International Ice Hockey Federation

All eyes on Zadina

All eyes on Zadina

Reporters discuss top prospect, Czech hopes

Published 10.04.2017 19:33 GMT+2 | Author Lucas Aykroyd
All eyes on Zadina
While Filip Zadina is still adjusting to the Czech Extraliga, he could provide much-needed scoring again at the U18 World Championship. Photo: Matt Zambonin / HHOF-IIHF Images
The Czech Republic last won the World Juniors in 2001 and the Worlds in 2010. So when a top prospect like Filip Zadina comes along, people get excited.

Zadina, now 17, was the youngest player on the Czech World U18 squad that finished seventh at last year’s tournament in Grand Forks, North Dakota. The 186-cm, 86-kg winger’s four goals in five games led the team, and he earned kudos from the Czech coach, Robert Reichel, whose legendary status is secure with the 1998 Olympic gold and three World titles (1996, 2000, 2001).

“We put him on the first line and he scored lots of goals,” Reichel said of this Pardubice product. “He’s very young and he has to work hard because he can have a good hockey career. It’s up to him if he will keep doing stuff like he did.”

Even though Zadina struggled to produce offence with HC Pardubice in the Czech Extraliga this season, he racked up 18 points in 20 games with the club’s U20 squad. And he should be a go-to guy again at the 2017 IIHF Ice Hockey U18 World Championship. The Czech Republic’s biggest success in this tournament was 2014’s surprising silver.

For more perspective on Zadina and the future trajectory of Czech hockey, we chatted with four Czech-based hockey writers.

Matej Hejda, based in Prague, writes for the Czech newspaper MF Dnes and has covered the top Czech league for the last seven years. He also covered the Calgary Flames for one season.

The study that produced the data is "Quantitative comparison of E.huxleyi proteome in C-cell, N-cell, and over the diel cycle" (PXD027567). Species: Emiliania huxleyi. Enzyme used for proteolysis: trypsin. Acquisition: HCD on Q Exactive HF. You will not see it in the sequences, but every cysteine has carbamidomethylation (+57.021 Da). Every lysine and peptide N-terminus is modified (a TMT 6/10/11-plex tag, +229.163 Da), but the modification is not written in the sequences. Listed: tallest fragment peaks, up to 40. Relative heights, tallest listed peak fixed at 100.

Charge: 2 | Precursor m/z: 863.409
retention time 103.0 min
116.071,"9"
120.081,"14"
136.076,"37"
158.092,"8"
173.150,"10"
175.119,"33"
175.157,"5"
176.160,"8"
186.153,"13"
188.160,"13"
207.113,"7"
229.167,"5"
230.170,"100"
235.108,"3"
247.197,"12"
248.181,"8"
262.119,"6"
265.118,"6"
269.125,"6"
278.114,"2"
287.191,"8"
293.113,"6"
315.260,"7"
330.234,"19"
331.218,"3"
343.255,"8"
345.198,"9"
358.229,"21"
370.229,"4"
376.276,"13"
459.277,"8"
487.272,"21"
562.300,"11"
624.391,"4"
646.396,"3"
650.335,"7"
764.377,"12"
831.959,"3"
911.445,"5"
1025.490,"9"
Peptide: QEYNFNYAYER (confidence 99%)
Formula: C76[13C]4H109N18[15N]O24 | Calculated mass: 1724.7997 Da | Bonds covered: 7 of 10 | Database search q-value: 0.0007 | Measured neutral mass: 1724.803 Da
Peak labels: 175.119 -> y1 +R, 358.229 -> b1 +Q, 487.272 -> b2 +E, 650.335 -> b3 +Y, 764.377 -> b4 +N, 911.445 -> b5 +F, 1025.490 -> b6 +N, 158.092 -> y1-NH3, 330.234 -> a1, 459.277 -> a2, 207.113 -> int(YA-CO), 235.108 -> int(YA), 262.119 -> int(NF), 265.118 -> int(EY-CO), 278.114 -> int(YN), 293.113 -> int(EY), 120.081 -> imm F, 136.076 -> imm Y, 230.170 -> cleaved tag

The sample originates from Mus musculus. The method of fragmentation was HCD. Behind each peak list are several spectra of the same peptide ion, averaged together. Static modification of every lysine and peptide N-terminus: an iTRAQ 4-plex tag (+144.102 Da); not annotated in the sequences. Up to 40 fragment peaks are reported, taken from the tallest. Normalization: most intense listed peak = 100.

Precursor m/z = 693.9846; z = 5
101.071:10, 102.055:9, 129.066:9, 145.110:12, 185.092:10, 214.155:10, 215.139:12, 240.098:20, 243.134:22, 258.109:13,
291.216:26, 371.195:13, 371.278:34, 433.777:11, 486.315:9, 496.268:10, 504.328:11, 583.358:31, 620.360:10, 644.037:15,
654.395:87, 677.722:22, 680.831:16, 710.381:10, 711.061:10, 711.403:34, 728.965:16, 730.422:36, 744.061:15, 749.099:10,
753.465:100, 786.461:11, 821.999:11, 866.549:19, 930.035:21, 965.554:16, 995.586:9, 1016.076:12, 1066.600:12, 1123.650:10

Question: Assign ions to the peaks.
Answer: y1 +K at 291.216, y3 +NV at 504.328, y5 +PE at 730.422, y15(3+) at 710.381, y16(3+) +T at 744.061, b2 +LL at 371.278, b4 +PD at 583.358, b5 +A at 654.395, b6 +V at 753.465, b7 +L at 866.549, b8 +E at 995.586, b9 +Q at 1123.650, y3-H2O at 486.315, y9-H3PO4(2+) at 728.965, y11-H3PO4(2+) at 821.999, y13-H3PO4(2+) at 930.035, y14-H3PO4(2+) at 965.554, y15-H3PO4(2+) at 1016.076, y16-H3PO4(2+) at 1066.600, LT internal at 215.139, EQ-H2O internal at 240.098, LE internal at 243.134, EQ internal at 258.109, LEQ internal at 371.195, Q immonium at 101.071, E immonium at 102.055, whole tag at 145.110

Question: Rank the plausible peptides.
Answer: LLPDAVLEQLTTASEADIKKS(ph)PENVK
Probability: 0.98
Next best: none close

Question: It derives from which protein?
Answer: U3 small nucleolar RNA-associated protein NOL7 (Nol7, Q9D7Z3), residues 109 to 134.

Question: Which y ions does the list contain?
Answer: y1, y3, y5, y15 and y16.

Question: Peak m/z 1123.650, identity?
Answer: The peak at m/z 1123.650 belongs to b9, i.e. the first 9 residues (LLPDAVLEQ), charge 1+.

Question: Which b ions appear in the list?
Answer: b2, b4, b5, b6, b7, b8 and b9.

For those who haven’t seen Filip Zadina play, how would you describe him?

He is a pure goal scorer. Great shot, good vision. He has the size to be a solid power forward. His father Marek played in the Czech league for many years. He was a more technical player. Filip could be stronger, for sure. I think he also needs to improve his skating.

What makes his native Pardubice interesting both as a hockey club and as a city?

Pardubice fits into the tradition of Czech hockey towns like Kladno and Litvinov. It’s bigger than either of those places, but still hockey is the number one sport there. They’ve spawned a number of quality hockey players: Vladimir Martinec, Dominik Hasek, Milan Hejduk, Ales Hemsky, Petr Prucha. But right now, they’re not in a particularly good situation. They’ve lost some sponsors and don’t have as much money as they used to have. They have a big rivalry with Hradec Kralove, which is nearby.

Four Czechs were selected in the 2016 NHL Draft. Is Czech hockey going in the right direction?

Four is not good enough, in my opinion. Expectations were for around six or seven players. I think Czech hockey is going in the right direction, but much slower than everyone hoped. We have some decent prospect. Martin Necas could be a really good first-line center in years to come, but we’re just not on par with Sweden and Finland right now. For example, our pool of offensive defencemen is almost empty. Guys like Jakub Zboril, Libort Hajek, and Filip Hronek have some potential. But if you look at the NHL right now, we do not have any top-flight defencemen.